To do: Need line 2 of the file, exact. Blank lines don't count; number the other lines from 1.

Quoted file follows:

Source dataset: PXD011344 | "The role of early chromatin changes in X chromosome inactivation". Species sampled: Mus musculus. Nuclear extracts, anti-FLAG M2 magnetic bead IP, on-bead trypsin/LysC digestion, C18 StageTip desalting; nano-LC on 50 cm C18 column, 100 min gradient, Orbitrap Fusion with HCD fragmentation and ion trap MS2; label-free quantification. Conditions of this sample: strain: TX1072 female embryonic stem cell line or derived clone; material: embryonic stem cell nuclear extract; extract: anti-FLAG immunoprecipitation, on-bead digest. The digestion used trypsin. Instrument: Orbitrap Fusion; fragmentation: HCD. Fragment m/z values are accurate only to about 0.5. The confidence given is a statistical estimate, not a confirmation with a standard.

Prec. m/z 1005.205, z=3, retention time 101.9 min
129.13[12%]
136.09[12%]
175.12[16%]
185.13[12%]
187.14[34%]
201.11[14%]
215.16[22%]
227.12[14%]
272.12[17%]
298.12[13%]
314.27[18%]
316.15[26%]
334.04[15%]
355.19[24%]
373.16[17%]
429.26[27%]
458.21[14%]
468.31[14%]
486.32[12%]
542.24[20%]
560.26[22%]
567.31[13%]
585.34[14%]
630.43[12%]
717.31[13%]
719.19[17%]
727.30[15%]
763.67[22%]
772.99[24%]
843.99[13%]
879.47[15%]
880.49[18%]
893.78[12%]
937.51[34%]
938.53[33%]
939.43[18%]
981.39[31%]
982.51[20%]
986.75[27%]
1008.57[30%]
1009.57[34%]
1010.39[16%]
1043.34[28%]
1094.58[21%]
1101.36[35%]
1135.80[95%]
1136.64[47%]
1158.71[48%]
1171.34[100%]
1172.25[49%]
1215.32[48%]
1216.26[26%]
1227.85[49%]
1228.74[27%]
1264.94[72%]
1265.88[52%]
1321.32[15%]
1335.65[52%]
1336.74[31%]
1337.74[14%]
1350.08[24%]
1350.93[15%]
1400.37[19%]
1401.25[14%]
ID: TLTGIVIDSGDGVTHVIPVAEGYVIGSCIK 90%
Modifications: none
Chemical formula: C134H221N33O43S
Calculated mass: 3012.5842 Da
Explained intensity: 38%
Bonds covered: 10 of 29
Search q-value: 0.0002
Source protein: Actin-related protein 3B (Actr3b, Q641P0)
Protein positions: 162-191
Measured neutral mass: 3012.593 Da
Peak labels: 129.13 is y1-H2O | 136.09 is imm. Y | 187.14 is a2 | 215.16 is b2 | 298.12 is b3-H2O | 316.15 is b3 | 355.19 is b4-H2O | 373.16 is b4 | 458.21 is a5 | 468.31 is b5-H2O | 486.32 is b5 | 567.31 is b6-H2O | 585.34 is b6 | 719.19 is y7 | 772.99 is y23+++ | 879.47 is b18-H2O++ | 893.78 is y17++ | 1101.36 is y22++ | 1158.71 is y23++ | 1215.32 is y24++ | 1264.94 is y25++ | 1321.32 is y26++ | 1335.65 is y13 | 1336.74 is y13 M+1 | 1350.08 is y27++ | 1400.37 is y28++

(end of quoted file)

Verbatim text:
Prec. m/z 1005.205, z=3, retention time 101.9 min